The realization came that dad put glass in the front for a reason. Like the glass of a fire alarm, no one is going to be in trouble for breaking it, if there is a fire. But, if it is broken without need, there will be hell to pay.

This feels a lot like a fire.

Strangely, at that moment, a visual of his father hiding the key…
Was this a long forgotten memory of years past? Or, insight? Whatever it was, it was where he saw his father putting it.

It seemed so strange to the boy, grabbing a pistol. Those were off limits. Long guns were fine for target shooting. Yes, he had shot a pistol owned by a friend of his father’s, with his permission, grudgingly given. But, his father had made it clear:

Never use the pistols. They are too dangerous. It is much harder to handle them safely. They are mainly their for defensive purposes. And, God-willing, they will never be needed.

On this day they were needed.

Words… words come flooding back to the boy.

IF you need a gun — never let anyone see it until you are positive you need it to save someone from harm. Only then let it be known you have one. Never pull it until you are dead sure you need it. Weapons elevate a confrontation to deadly levels. Be sure.

The boy stuck the pistol down the back of his pants — after making sure it was loaded — even though this one was always loaded.

Strange, how in the surreal feeling of being in a really bad movie instead of just another day in the boring life of a kid on a farm.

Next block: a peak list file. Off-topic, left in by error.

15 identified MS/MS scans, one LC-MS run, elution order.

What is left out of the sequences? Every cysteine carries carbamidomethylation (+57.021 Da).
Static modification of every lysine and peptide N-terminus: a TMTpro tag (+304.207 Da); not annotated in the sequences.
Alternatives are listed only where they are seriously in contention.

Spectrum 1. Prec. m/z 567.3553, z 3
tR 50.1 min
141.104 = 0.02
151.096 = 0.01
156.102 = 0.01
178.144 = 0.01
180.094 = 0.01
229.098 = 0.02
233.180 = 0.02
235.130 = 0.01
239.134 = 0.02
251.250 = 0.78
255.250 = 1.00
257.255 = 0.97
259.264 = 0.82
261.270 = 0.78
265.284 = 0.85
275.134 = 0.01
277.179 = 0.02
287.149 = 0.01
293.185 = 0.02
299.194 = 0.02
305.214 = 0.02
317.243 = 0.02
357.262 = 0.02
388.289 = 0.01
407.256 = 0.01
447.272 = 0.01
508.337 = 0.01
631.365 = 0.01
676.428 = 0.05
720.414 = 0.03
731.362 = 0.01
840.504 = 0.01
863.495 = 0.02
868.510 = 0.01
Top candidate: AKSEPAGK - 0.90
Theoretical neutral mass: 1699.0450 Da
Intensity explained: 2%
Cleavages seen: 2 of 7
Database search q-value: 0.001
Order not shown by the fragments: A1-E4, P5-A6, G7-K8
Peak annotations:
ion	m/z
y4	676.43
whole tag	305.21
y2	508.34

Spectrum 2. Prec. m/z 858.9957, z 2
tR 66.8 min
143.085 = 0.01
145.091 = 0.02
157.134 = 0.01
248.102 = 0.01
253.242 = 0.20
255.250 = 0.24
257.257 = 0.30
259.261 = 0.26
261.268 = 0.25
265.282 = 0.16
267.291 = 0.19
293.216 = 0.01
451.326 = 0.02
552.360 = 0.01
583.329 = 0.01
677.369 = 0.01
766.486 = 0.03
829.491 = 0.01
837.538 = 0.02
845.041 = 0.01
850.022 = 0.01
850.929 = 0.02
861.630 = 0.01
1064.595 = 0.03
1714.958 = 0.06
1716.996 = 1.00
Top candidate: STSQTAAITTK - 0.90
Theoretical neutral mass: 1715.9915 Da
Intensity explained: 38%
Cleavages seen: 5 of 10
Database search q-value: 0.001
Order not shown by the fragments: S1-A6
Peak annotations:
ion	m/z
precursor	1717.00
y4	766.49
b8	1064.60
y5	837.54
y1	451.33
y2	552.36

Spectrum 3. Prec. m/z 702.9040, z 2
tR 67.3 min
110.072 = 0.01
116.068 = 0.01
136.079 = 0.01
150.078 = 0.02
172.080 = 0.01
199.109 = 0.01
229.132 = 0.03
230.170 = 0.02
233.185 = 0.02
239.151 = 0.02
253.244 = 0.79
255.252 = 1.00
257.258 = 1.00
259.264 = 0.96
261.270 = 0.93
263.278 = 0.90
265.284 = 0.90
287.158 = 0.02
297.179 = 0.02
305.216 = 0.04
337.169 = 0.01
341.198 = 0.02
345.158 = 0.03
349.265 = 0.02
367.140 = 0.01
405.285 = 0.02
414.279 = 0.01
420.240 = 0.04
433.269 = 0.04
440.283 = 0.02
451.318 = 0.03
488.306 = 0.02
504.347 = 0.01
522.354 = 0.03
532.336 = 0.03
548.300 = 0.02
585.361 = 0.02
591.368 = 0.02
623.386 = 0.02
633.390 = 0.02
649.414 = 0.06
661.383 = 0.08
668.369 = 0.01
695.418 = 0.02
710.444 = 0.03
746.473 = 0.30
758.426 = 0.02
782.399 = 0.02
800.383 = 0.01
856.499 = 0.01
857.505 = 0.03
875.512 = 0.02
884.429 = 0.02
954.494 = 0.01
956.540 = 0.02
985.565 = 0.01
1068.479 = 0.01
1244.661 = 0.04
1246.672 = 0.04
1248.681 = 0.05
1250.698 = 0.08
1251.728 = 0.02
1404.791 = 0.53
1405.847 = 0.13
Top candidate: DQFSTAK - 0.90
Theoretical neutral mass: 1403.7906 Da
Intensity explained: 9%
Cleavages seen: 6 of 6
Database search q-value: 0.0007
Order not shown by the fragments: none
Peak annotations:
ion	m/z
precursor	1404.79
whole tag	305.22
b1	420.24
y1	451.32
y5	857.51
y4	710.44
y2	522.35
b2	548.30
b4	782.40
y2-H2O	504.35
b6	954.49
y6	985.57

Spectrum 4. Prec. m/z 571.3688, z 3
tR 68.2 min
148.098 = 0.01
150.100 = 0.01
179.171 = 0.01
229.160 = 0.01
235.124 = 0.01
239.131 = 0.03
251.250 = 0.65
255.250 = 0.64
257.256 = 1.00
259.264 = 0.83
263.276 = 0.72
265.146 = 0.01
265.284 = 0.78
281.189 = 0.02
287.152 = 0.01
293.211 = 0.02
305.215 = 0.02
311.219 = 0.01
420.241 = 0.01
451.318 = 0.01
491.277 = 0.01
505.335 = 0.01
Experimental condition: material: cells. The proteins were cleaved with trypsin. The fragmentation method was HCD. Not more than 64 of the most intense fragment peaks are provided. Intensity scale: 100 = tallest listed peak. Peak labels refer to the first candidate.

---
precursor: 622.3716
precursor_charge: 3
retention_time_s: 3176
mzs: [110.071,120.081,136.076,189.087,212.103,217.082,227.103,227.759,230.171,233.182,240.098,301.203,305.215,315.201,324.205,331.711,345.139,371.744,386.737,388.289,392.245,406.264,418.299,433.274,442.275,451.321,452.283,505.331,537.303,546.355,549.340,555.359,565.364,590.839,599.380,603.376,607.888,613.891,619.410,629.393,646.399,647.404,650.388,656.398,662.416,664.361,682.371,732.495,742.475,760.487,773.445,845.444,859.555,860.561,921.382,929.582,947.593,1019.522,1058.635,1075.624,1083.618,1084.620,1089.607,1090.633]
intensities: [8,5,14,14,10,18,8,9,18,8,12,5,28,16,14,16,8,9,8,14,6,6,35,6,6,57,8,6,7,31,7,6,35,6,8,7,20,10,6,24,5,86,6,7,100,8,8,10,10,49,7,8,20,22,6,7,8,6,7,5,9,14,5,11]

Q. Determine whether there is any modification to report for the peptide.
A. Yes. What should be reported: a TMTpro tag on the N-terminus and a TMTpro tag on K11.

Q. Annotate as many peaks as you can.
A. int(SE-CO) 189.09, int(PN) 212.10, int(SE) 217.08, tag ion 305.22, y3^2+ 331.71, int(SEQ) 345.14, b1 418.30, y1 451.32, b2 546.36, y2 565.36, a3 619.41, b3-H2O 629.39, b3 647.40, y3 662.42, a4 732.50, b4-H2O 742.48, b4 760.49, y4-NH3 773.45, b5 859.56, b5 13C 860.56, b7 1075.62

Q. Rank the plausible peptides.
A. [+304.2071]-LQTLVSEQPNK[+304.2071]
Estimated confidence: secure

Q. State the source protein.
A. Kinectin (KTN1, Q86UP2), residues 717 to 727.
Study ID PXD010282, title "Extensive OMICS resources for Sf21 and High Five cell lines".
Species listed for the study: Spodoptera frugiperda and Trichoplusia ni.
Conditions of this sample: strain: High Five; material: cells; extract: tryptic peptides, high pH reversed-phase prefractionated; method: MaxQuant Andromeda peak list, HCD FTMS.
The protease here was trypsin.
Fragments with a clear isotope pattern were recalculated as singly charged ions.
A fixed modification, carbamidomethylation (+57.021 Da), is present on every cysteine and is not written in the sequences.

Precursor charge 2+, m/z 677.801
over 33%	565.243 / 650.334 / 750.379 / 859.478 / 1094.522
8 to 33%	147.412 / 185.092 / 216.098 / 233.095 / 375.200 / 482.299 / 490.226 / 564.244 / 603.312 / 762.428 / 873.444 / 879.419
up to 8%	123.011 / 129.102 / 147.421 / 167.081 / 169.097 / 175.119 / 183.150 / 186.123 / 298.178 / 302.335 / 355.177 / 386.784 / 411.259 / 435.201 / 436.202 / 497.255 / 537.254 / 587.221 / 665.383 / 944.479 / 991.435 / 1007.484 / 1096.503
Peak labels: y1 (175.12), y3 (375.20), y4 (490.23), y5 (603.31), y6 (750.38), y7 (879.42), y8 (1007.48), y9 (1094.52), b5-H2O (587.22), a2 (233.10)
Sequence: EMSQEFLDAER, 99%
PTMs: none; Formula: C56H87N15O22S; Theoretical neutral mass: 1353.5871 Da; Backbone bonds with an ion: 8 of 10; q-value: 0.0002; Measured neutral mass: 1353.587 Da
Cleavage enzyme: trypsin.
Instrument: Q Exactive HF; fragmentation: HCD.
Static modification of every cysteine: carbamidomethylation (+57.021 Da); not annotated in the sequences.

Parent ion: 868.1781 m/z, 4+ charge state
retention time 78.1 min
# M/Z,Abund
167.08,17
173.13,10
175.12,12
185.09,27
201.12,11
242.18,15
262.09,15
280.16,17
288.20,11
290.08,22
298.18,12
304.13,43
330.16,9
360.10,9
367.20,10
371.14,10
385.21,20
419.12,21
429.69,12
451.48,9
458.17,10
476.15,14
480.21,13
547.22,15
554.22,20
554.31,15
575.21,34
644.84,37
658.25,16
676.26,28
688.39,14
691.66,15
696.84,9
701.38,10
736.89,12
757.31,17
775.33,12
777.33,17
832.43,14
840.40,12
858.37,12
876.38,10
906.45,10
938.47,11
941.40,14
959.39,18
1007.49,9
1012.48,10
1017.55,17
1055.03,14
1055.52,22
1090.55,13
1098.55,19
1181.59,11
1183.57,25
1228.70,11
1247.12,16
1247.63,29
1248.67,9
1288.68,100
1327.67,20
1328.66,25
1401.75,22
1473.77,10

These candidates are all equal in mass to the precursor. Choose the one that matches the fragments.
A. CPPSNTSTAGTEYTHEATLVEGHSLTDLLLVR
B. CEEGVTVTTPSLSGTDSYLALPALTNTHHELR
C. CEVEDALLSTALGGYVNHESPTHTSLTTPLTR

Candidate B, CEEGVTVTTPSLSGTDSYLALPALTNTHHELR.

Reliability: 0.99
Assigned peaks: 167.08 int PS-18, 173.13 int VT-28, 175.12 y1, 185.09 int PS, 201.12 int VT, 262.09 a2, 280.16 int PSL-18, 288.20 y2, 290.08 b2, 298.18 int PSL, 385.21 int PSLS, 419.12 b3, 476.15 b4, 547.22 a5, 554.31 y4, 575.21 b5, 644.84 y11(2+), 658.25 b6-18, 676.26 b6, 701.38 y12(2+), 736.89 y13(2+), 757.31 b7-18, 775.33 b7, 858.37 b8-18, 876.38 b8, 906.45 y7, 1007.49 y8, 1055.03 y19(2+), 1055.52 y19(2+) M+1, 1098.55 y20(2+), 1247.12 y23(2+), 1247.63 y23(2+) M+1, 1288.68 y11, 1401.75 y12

A detached feeling of watching himself check a firearm he had never shot (to make sure it was ready, if needed) was like watching a poorly filmed, poorly directed movie.

But. This. Was real.

Mother is yelling to him that some guy needs gas. Dog is still trying to get through the door. The boy checked that the safety was set on the gun, slid it down the inside of the back of his pants, only to realize it would still be seen. On the way out, he grabs a long shirt and slips out the back door.

The boy could not imagine any other reason than theft for the man’s actions. 
He yells to the guy when he is almost to the shed with the gas cans.

He must have ran, followed the boy in the shed, much faster than the boy expected him to get there.

The boy knows deep down he does not dare let the guy get close to him.

Like the bull.

So, he does not. The boy slips out the back door of the shed into the cattle lot and back over the fence. Now the guy is in the shed.

What is he doing?

The boy fills the gas can he grabbed, wondering what’s taking the guy so long.

The guy tries to get the boy back in the shed, coaxing the boy, asking what a piece of equipment is intended for.

Farming the boy said. It is for farming. Now, here is your gas. Take it and go!

Get in here kid! Get in here now.

NO. Fuck you, take the fucking gas and get out of here!

Kid, get your ass in here now! What is going to happen is going to happen no matter what.

I said take the gas and leave.

The man stands just inside the doorway. His right hand and arm hidden behind the door frame.

He starts yelling and cussing at the kid. He does his damnedest to intimidate the kid into going along with whatever he has in mind. The boy is having no part of it: the boy knows this has nothing to do with theft. He just never dreamt he would be the intended victim.

IF the man gets to me, he gets the gun / he gets the gun, dog is no protection for mother / I MUST protect my mother.

The boy backs up another dozen feet from the man in the door.

Thirty feet.

Then, fourty feet away.

A buffer. That feels better. But, this is bad.

I called the sheriff before I came out, I called right after I saw you take the license plate off that car. You better leave while you can. Right now you have only mooched some gas. No big crime in that…LEAVE NOW!

The man doesn’t listen.

You better get over here right now, kid. You cannot change what is going to happen. You might as well just go along with it. Make it easy on yourself.

The boy refuses.